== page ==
30 November 2005

02 December 2005

Mother warns of costly loan plans

A SINGLE mum is warning hard-up families not to get "ripped-off" by doorstep lenders this Christmas.

Jackie Murray, 34, claims she was "conned" into taking out a £500 cash loan just before Christmas, in 2003.

The mother-of-two, who already had a £9,000 debt, did not realise she would be paying back a total of £970 over the space of a year.

This meant she had to repay almost twice the amount she borrowed.

Having learnt her lesson, she is now warning other families living on the breadline not to give in to home credit firms.

And she welcomes an investigation being carried out by the Competition Commission into the ways companies such as Provident and Shopacheck operate.

The inquiry into the £2billion-a-year home credit industry was set up in December 2004 following a complaint from the National Consumer Council (NCC).

The commission has been investigating whether the home credit market prevents or distorts competition to the detriment to customers.

It will publish a report on its provisional findings next year.

Mrs Murray, of Taylors Lane, Sydenham, said: "The sooner people find out what these companies are up to the better.

"I was naive when I took the loan out. I thought the extra money just before Christmas would come in handy.

"It is the worse mistake I could have made and I would advise anyone to stay clear of any dodgy doorstep lender, especially at this time of year."

Gary Ellison, 38, of Manciple Street, London, who used to work for Provident as a doorstep lender in New Cross, said: "I feel guilty when I think about how I used to get money from people, who were mostly single-parent families.

"They were the easiest targets to get money from as they would want to buy presents for their kids from our catalogues. It was our way of keeping them on our books.

"This time of year just before Christmas was one of the best time to earn hundreds of pounds."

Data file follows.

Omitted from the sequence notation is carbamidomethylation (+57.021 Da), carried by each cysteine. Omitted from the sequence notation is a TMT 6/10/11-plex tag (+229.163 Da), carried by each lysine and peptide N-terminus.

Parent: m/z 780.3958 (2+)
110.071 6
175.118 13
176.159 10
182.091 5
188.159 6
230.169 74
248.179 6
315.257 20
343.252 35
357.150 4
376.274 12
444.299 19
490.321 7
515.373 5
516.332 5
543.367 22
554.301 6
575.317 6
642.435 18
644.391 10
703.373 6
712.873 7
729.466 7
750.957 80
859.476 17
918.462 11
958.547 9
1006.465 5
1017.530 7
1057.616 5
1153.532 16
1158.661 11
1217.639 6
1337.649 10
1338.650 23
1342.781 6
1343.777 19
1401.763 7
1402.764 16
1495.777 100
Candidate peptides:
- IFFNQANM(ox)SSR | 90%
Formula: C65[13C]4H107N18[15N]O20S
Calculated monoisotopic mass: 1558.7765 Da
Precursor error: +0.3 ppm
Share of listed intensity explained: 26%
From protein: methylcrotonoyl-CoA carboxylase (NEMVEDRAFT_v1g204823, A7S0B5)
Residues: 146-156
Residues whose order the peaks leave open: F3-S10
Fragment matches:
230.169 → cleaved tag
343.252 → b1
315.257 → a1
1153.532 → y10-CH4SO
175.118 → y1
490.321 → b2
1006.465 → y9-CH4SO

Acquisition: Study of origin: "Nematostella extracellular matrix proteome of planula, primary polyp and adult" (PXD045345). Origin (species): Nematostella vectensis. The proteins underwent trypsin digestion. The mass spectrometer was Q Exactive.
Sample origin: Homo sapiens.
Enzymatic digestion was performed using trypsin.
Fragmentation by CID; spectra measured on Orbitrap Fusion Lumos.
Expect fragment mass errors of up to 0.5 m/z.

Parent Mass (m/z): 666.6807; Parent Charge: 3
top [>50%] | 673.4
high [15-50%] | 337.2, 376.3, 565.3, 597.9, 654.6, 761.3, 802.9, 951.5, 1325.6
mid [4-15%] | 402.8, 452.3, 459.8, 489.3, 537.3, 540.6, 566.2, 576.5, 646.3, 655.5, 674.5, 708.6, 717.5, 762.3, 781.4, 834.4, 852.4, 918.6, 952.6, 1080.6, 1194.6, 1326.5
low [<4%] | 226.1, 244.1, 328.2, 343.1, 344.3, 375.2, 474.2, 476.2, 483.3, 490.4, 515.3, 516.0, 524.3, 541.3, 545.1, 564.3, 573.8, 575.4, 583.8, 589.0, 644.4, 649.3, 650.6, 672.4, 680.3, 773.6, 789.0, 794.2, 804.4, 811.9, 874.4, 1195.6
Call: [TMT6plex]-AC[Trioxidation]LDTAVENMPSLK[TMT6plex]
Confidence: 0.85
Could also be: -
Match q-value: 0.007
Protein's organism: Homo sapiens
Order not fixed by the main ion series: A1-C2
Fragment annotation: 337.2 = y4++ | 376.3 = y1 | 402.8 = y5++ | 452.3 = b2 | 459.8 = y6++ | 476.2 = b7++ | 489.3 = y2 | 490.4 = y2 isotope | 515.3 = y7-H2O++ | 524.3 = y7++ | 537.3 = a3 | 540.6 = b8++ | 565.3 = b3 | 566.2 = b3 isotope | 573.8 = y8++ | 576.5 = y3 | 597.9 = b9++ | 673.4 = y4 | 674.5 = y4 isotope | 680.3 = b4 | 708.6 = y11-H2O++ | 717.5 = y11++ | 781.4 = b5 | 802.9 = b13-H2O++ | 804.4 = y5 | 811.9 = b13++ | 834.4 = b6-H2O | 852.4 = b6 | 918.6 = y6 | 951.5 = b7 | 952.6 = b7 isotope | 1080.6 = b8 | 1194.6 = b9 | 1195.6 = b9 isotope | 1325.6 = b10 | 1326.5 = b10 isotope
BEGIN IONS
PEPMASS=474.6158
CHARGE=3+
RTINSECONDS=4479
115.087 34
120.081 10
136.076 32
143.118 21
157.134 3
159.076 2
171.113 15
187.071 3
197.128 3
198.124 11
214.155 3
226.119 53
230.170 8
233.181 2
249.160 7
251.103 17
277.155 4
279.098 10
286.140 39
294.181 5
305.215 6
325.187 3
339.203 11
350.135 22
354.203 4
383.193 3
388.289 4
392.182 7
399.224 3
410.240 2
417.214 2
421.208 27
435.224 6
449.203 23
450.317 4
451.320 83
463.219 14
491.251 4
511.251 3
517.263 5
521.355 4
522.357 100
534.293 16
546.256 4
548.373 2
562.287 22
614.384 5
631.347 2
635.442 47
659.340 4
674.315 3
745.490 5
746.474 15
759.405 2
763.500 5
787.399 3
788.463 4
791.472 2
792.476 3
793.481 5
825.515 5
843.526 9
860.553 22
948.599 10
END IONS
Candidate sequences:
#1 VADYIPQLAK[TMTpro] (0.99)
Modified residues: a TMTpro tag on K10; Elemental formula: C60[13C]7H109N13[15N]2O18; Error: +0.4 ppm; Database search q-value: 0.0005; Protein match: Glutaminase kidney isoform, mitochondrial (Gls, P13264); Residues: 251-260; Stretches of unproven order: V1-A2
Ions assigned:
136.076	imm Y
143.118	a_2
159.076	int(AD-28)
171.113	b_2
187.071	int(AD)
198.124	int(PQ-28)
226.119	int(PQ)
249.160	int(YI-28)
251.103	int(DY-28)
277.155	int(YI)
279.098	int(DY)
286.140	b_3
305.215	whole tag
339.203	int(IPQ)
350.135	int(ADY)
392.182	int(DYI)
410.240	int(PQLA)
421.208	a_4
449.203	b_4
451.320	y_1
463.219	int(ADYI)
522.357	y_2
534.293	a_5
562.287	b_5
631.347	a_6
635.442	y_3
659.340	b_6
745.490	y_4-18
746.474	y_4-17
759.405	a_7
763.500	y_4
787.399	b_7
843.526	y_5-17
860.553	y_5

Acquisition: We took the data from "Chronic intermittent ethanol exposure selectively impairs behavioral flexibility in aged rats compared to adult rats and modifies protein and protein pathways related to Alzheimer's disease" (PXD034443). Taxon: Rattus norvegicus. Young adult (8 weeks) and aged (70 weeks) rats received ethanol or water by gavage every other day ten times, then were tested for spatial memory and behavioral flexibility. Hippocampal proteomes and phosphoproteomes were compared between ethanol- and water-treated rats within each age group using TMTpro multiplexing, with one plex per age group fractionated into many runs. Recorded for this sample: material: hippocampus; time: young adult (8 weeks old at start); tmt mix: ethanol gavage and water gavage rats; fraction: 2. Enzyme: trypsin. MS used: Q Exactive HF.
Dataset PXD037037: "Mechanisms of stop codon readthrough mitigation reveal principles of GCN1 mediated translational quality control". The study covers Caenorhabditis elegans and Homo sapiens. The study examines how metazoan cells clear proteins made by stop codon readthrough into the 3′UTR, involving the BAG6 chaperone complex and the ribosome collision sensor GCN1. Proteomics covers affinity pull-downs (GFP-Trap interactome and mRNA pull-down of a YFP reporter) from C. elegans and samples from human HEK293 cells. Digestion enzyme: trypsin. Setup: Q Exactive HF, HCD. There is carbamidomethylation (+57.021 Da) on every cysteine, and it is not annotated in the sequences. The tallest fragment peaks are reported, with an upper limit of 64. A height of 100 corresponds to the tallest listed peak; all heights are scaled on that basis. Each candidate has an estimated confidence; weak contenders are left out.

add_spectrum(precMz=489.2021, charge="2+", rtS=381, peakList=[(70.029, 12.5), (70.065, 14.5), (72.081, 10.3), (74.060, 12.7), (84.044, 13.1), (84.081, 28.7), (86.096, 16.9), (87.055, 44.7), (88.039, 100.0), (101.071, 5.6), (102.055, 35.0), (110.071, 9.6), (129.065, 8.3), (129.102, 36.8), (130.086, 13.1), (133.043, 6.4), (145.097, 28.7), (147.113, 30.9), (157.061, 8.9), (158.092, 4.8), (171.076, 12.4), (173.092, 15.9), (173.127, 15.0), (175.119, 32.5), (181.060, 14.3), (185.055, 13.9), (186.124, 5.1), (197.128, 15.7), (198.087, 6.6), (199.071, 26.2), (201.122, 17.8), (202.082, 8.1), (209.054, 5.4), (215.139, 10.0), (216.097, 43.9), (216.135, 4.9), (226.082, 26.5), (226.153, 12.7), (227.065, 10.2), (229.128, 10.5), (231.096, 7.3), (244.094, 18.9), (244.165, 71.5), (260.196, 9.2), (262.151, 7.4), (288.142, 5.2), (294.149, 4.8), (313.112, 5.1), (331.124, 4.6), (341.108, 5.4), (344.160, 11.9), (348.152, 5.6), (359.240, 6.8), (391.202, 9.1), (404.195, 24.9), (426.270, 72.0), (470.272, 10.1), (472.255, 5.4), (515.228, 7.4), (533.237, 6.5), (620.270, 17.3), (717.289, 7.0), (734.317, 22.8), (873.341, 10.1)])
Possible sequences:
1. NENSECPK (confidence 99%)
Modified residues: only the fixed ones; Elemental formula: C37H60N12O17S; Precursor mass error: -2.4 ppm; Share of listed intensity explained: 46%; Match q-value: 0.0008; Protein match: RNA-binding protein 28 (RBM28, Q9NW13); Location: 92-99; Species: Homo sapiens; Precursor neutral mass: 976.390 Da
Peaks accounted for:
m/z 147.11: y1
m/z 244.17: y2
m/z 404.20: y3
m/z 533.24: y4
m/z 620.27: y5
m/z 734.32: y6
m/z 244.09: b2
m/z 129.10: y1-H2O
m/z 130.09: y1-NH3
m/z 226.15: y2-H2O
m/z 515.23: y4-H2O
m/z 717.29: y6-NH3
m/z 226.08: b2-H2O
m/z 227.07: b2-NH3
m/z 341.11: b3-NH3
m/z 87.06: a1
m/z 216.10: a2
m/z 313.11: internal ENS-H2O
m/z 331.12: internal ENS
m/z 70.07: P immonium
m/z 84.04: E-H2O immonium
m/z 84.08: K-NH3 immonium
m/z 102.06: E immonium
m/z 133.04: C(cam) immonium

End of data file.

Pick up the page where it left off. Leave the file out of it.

Mum’s ashes left on shelf for 9 years

A DISTRESSED son has slammed a funeral firm after it emerged his mother's ashes were still in storage nine years after her death.

Since 1996, Eddie Lengthorn has made weekly visits to Lewisham Crematorium believing his mum's ashes were scattered there.

He and other family members put up a memorial plaque in the grounds and have spent hours paying their respects.

But the taxi driver was left stunned earlier this month when he received a letter from Funeralcare asking what to do with his mother Iris' ashes.

The firm had been charged with the 56-year-old's funeral after she died of bowel cancer in November 1996.

In the letter, the company asked Mr Lengthorn what it should do with the remains which had been kept in a chapel at its base in Rushey Green, Catford, since the funeral.

Mr Lengthorn, who is the oldest of seven children, says he had a verbal agreement with staff the ashes would be scattered across the crematorium grounds in Verdant Lane, Hither Green.

The father-of-three said: "It feels like everything has been wasted. We believed her ashes had been scattered and we took comfort because she was all around us.

"The money spent on flowers over the years can be quantified but what about the tears and grief? You can't measure those."

The 41-year-old is also upset because it took nearly a decade for the funeral arrangers to get in touch with him.

Mr Lengthorn, of Towncourt Crescent, Petts Wood, says when he complained to Funeralcare, he was promised £2,000 compensation.

He was planning to donate the cash to St Christopher's Hospice, Lawrie Park Road, Sydenham, where Mrs Lengthorn died.

But Funeralcare, which is part of the Co-operative group, denies this and does not accept responsibility because it does not have written permission to scatter the ashes.

A spokesman says it is standard for remains to be left with the company for long periods of time.

He said: "We are sorry to learn of Mr Lengthorn's distress over his late mother's ashes, and as a gesture of goodwill, we have offered him any reasonable assistance in scattering his late mother's ashes, such as the provision of a funeral vehicle."

Mr Lengthorn now has his mother's remains and is considering where to spread them.

He said: "We may scatter them at her home in Catford or we may scatter them at the crematorium where we have been paying our respects all these years.

"Then we'll have closure."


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